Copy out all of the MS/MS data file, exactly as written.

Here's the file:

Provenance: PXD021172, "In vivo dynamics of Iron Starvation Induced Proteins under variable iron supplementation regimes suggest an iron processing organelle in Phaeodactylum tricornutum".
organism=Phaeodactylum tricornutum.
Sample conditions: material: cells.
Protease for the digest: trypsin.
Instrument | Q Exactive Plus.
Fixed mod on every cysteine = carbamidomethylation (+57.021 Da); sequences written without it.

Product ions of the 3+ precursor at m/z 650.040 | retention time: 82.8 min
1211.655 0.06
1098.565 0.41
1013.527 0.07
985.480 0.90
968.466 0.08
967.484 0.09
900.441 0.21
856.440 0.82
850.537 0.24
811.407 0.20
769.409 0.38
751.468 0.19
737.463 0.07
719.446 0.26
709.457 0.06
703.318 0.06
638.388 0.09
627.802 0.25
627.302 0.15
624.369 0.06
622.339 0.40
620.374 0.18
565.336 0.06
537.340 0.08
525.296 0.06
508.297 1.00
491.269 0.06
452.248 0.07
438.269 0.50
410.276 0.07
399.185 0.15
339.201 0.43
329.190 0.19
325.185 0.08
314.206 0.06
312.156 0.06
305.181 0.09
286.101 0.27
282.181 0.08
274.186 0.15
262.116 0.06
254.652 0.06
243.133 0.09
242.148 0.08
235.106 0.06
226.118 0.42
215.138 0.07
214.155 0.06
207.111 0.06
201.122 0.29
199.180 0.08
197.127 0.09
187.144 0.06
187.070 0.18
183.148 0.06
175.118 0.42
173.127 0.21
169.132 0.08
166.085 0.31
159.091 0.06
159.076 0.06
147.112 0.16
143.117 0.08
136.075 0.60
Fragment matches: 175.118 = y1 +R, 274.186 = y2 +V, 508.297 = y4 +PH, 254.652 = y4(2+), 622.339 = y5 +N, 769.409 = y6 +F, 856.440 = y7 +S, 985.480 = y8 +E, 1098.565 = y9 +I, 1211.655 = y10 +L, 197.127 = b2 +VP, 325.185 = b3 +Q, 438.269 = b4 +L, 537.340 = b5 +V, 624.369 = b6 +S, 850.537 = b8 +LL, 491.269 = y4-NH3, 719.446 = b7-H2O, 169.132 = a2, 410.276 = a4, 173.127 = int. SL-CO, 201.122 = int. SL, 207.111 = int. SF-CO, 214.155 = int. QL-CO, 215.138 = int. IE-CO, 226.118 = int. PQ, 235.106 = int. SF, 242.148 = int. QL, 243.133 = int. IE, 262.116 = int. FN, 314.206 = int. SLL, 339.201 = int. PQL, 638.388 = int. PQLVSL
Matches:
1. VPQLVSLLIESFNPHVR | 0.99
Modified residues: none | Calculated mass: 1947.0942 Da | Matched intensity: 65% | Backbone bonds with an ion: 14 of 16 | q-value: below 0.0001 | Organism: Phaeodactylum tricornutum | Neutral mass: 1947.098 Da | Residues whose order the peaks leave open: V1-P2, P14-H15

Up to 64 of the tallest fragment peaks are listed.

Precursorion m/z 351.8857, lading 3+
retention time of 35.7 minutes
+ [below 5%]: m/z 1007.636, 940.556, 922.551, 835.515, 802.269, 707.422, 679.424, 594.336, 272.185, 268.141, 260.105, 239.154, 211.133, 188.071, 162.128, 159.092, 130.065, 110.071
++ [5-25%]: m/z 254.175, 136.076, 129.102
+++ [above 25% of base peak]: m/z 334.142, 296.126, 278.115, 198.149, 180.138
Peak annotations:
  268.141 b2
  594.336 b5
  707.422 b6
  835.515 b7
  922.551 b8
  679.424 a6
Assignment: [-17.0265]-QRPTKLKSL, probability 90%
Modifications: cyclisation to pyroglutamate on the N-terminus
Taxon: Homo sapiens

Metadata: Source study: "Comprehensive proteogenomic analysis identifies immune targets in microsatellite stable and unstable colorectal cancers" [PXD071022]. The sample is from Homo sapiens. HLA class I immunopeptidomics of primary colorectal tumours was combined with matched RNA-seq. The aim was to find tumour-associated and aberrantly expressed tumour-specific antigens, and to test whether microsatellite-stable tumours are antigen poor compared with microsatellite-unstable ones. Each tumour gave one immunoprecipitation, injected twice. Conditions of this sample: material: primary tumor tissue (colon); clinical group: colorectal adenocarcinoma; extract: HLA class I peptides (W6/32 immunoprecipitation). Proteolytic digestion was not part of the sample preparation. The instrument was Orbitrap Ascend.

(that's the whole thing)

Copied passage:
Provenance: PXD021172, "In vivo dynamics of Iron Starvation Induced Proteins under variable iron supplementation regimes suggest an iron processing organelle in Phaeodactylum tricornutum".
organism=Phaeodactylum tricornutum.
Sample conditions: material: cells.
Protease for the digest: trypsin.
Instrument | Q Exactive Plus.
Fixed mod on every cysteine = carbamidomethylation (+57.021 Da); sequences written without it.

Product ions of the 3+ precursor at m/z 650.040 | retention time: 82.8 min
1211.655 0.06
1098.565 0.41
1013.527 0.07
985.480 0.90
968.466 0.08
967.484 0.09
900.441 0.21
856.440 0.82
850.537 0.24
811.407 0.20
769.409 0.38
751.468 0.19
737.463 0.07
719.446 0.26
709.457 0.06
703.318 0.06
638.388 0.09
627.802 0.25
627.302 0.15
624.369 0.06
622.339 0.40
620.374 0.18
565.336 0.06
537.340 0.08
525.296 0.06
508.297 1.00
491.269 0.06
452.248 0.07
438.269 0.50
410.276 0.07
399.185 0.15
339.201 0.43
329.190 0.19
325.185 0.08
314.206 0.06
312.156 0.06
305.181 0.09
286.101 0.27
282.181 0.08
274.186 0.15
262.116 0.06
254.652 0.06
243.133 0.09
242.148 0.08
235.106 0.06
226.118 0.42
215.138 0.07
214.155 0.06
207.111 0.06
201.122 0.29
199.180 0.08
197.127 0.09
187.144 0.06
187.070 0.18
183.148 0.06
175.118 0.42
173.127 0.21
169.132 0.08
166.085 0.31
159.091 0.06
159.076 0.06
147.112 0.16
143.117 0.08
136.075 0.60
Fragment matches: 175.118 = y1 +R, 274.186 = y2 +V, 508.297 = y4 +PH, 254.652 = y4(2+), 622.339 = y5 +N, 769.409 = y6 +F, 856.440 = y7 +S, 985.480 = y8 +E, 1098.565 = y9 +I, 1211.655 = y10 +L, 197.127 = b2 +VP, 325.185 = b3 +Q, 438.269 = b4 +L, 537.340 = b5 +V, 624.369 = b6 +S, 850.537 = b8 +LL, 491.269 = y4-NH3, 719.446 = b7-H2O, 169.132 = a2, 410.276 = a4, 173.127 = int. SL-CO, 201.122 = int. SL, 207.111 = int. SF-CO, 214.155 = int. QL-CO, 215.138 = int. IE-CO, 226.118 = int. PQ, 235.106 = int. SF, 242.148 = int. QL, 243.133 = int. IE, 262.116 = int. FN, 314.206 = int. SLL, 339.201 = int. PQL, 638.388 = int. PQLVSL
Matches:
1. VPQLVSLLIESFNPHVR | 0.99
Modified residues: none | Calculated mass: 1947.0942 Da | Matched intensity: 65% | Backbone bonds with an ion: 14 of 16 | q-value: below 0.0001 | Organism: Phaeodactylum tricornutum | Neutral mass: 1947.098 Da | Residues whose order the peaks leave open: V1-P2, P14-H15

Up to 64 of the tallest fragment peaks are listed.

Precursorion m/z 351.8857, lading 3+
retention time of 35.7 minutes
+ [below 5%]: m/z 1007.636, 940.556, 922.551, 835.515, 802.269, 707.422, 679.424, 594.336, 272.185, 268.141, 260.105, 239.154, 211.133, 188.071, 162.128, 159.092, 130.065, 110.071
++ [5-25%]: m/z 254.175, 136.076, 129.102
+++ [above 25% of base peak]: m/z 334.142, 296.126, 278.115, 198.149, 180.138
Peak annotations:
  268.141 b2
  594.336 b5
  707.422 b6
  835.515 b7
  922.551 b8
  679.424 a6
Assignment: [-17.0265]-QRPTKLKSL, probability 90%
Modifications: cyclisation to pyroglutamate on the N-terminus
Taxon: Homo sapiens

Metadata: Source study: "Comprehensive proteogenomic analysis identifies immune targets in microsatellite stable and unstable colorectal cancers" [PXD071022]. The sample is from Homo sapiens. HLA class I immunopeptidomics of primary colorectal tumours was combined with matched RNA-seq. The aim was to find tumour-associated and aberrantly expressed tumour-specific antigens, and to test whether microsatellite-stable tumours are antigen poor compared with microsatellite-unstable ones. Each tumour gave one immunoprecipitation, injected twice. Conditions of this sample: material: primary tumor tissue (colon); clinical group: colorectal adenocarcinoma; extract: HLA class I peptides (W6/32 immunoprecipitation). Proteolytic digestion was not part of the sample preparation. The instrument was Orbitrap Ascend.